- Category: Environment
- Created on Thursday, 31 January 2008 16:12
- Written by Mike Ely
Since we published the 9 Letters to Our Comrades, some of the most intriguing responses have come from outside our expected Maoist audiences. People have written to us from other revolutionary and leftist trends and said that our criticisms, hopes and direction echoes with their own experiences and frustrations.
I say "intriguing" because there is much I don't know about this. I am not yet sure exactly how our criticisms of the RCP and Avakian's new synthesis get at problems that are general with a larger range of left projects. But we am eager to share more about it.
One of the interesting responses came from Chuck Morse, a well-known figure among anarchists (and someone well-known for a certain, uh, antipathy toward revolutionary communism and Maoism.) Chuck recently posted an invitation here on Kasama to read his own summation of involvement within an anarchist circle around Murry Bookchin (who recently died).
I found Chuck's story engrossing and revealing -- and not just about anarchism (obviously) but about the dynamics of groups set on changing the world
, who find that the world is resistant to their particular schema. This is (to me) not so much about the mysteries of individual psychologies, but about how we can reach a theoretical and political synthesis that actually connects with large numbers of people and enable them to change reality in urgently needed revolutionary directions.
Bookchin is someone whose "social ecology" works I have always sought out and read over many years -- despite obvious disagreements with Bookchin's worldview. I found there in his books many thought-provoking insights into the connections between the growing ecological catastrophe under capitalism and the still-lagging struggle for revolutionary society. His work was particularly irresistible because we have never produced anything comparable "on the Maoist side" (despite the subjective desire of many of us to create such a revolutionary communist exploration.) We Maoists would say "Only Revolution Can Save the Planet" -- but it remained an assertion whose truth was more appreciated and discussed outside our ranks than inside -- and it was a form of assertion that somehow seemed to pooh-pooh the work and research of others. (One exception is the A World To Win series on global warming which I will soon cross-post here on Kasama.)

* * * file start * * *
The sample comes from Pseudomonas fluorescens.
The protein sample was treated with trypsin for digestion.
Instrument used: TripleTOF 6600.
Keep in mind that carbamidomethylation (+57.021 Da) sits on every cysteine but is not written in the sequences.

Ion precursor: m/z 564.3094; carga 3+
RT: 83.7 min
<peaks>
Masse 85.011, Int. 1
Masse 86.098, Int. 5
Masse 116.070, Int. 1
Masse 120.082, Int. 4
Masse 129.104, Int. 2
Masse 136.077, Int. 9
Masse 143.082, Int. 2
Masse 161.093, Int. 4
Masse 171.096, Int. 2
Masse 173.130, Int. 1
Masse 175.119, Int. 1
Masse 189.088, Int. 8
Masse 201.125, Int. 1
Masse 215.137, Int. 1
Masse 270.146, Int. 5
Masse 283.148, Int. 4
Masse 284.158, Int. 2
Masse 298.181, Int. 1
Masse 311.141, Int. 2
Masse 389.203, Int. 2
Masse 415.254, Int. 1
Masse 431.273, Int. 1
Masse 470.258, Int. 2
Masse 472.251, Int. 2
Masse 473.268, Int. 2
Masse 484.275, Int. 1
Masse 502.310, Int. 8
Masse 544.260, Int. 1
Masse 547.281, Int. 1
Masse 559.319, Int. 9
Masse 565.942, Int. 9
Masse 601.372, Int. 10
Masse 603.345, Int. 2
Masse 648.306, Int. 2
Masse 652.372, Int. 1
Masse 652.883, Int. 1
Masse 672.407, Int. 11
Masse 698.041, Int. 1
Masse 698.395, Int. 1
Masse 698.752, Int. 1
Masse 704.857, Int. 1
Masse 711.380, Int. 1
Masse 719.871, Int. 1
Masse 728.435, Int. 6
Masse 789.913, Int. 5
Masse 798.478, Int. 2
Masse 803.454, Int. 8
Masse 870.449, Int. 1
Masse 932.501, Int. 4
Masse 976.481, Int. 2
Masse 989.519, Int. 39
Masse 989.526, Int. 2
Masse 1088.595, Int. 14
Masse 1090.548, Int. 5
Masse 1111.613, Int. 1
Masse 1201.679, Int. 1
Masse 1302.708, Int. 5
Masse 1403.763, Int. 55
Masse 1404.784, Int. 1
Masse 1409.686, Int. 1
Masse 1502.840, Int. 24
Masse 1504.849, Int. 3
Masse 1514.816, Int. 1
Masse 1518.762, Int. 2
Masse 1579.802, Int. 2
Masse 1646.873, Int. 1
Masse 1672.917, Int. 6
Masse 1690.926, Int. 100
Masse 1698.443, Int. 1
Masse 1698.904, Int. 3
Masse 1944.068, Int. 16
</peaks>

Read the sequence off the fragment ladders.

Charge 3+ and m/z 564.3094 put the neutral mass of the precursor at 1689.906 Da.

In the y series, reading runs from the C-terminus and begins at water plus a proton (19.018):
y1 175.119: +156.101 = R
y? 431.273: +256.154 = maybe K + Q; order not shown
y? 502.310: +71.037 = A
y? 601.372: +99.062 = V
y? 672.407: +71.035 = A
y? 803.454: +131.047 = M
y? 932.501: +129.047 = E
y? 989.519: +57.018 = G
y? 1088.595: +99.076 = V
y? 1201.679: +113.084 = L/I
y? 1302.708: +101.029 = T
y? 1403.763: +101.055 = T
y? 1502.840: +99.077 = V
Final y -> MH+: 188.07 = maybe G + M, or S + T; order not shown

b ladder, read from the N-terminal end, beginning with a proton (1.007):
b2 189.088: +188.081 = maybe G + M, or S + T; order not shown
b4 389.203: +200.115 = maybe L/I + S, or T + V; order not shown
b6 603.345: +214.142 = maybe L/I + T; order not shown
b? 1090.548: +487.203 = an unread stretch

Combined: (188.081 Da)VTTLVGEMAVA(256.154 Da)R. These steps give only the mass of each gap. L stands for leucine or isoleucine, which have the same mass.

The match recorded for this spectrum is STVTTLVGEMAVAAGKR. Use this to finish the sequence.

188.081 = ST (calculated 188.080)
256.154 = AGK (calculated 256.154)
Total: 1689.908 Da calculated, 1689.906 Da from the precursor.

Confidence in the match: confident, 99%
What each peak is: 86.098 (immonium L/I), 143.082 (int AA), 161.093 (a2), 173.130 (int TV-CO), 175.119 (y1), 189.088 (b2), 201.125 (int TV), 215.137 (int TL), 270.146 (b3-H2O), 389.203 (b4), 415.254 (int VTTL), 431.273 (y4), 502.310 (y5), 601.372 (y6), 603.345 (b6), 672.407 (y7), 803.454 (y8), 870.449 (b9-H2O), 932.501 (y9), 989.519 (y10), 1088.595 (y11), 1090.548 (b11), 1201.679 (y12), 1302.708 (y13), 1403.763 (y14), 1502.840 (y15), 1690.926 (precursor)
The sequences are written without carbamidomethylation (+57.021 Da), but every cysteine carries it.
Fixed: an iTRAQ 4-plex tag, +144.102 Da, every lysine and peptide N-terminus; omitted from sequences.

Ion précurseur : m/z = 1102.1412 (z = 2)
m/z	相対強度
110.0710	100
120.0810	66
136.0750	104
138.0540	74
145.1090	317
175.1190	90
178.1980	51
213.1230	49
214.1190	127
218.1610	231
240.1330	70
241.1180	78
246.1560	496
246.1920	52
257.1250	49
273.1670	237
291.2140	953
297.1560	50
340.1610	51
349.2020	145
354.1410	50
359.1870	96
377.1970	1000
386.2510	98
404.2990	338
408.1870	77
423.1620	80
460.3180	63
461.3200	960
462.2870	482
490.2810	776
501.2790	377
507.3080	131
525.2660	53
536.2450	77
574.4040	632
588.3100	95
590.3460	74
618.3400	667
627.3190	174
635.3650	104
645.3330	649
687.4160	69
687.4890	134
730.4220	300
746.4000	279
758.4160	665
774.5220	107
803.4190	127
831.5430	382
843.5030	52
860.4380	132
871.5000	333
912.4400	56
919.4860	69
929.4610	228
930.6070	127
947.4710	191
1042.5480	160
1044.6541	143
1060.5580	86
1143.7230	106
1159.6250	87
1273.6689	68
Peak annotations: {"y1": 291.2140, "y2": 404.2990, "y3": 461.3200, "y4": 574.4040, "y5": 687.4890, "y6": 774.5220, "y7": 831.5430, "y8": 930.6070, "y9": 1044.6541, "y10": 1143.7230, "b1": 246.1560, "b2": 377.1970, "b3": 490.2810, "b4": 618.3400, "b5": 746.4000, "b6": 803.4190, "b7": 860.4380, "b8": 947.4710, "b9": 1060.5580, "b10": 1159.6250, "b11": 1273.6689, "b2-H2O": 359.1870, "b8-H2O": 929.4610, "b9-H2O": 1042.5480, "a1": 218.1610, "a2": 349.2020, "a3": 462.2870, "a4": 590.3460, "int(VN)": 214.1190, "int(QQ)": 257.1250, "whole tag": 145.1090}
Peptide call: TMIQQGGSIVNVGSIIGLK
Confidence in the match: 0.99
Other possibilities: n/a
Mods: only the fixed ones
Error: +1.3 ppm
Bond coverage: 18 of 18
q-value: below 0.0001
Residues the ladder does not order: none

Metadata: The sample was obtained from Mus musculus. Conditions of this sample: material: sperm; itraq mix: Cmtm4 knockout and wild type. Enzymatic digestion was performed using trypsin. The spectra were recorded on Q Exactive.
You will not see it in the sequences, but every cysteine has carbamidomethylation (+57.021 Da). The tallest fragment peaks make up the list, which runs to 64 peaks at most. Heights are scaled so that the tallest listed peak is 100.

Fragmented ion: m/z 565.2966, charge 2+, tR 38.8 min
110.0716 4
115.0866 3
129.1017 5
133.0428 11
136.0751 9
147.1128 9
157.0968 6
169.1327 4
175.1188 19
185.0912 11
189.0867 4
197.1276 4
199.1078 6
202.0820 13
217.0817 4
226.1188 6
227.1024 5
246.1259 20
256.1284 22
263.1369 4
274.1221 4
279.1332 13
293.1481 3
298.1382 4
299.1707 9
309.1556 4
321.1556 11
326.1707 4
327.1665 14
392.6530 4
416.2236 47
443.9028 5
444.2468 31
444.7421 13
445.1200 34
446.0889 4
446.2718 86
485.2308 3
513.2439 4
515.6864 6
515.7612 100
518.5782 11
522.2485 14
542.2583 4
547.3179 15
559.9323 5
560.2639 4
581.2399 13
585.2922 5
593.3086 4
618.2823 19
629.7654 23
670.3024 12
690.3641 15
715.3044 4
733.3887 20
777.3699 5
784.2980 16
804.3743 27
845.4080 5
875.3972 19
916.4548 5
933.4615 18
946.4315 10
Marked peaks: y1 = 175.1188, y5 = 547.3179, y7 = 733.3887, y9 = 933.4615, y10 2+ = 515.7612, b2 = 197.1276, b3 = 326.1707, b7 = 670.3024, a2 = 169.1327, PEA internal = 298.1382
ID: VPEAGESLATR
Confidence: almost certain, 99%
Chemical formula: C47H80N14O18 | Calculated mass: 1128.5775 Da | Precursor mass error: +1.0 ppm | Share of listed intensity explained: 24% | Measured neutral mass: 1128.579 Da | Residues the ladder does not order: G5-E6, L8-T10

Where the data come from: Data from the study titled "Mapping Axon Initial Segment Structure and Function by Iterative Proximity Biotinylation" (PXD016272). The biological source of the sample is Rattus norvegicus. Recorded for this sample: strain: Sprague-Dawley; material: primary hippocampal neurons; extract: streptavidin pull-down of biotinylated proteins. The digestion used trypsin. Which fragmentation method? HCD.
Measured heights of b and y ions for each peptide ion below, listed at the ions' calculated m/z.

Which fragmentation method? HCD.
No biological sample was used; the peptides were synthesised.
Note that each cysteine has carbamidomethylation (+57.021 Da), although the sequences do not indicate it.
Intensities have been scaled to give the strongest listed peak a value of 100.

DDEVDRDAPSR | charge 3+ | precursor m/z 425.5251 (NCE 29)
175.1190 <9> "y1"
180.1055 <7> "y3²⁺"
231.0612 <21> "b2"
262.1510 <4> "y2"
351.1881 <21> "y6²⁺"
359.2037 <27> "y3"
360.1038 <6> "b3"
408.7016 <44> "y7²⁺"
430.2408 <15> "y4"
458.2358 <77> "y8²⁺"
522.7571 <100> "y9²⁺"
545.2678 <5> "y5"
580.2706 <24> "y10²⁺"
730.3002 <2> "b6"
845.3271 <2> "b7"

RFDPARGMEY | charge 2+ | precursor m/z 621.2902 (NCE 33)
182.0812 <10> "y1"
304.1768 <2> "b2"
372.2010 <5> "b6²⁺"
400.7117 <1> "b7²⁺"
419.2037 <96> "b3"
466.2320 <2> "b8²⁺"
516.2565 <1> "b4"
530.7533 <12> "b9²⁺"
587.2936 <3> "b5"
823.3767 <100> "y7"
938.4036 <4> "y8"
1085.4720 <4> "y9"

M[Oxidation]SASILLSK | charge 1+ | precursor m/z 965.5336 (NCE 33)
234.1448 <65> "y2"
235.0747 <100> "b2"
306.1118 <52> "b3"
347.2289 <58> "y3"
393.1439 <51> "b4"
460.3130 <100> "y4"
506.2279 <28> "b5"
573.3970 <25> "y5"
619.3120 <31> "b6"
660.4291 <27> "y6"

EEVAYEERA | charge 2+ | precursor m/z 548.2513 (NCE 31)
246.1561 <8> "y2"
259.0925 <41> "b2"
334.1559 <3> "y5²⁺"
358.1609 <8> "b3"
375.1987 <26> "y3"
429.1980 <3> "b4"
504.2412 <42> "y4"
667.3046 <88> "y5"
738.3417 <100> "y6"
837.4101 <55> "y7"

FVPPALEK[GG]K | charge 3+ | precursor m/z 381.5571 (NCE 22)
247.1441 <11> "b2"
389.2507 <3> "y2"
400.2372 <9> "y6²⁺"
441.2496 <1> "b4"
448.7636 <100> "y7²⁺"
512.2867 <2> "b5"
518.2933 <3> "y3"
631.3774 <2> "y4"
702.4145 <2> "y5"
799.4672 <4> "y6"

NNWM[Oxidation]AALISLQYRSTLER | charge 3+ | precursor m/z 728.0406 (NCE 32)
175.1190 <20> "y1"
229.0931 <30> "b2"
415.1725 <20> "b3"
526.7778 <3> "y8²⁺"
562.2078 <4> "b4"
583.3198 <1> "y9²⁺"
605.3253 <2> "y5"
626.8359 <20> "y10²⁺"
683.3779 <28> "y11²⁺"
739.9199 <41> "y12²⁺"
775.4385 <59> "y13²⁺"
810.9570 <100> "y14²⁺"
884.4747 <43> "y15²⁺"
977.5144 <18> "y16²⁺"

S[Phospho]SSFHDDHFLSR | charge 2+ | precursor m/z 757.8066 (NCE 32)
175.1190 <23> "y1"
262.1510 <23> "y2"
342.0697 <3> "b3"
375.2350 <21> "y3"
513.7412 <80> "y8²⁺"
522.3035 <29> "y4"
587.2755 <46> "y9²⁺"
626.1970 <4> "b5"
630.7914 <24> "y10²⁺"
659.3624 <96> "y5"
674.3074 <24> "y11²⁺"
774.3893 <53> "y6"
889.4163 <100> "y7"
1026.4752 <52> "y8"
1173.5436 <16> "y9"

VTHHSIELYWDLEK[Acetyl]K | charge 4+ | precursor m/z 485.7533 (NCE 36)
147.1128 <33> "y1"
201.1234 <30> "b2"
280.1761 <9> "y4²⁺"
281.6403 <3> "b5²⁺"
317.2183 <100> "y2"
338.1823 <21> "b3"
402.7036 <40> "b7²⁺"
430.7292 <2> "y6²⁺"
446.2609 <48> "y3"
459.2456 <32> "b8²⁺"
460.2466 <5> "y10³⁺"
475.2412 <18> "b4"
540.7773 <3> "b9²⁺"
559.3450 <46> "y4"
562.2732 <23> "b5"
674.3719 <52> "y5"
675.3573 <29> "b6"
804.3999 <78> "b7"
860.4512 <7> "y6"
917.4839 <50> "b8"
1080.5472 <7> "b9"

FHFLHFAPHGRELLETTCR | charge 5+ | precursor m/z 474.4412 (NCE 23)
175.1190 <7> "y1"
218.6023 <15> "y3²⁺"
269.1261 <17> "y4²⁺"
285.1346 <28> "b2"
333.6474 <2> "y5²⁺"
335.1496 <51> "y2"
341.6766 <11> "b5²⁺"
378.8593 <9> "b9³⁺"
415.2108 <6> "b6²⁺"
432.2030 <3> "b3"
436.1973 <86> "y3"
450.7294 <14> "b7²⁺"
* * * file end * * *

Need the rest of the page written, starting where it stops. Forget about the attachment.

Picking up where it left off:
Anyway, Back to the Main Point here....
Chuck's critical (but loving) overview of Bookchin's political and theoretical project has many particularities, but who can read this and not recognize experiences we have had, dynamics we have seen, and brick walls we have run into?
I am eager to read (and post) assessments and discussions of the situation within other radical political trends -- explorations of things tried and dead ends discovered, or limitations of forms of organization or the false lure of liberal liquidation. Let's put our heads together.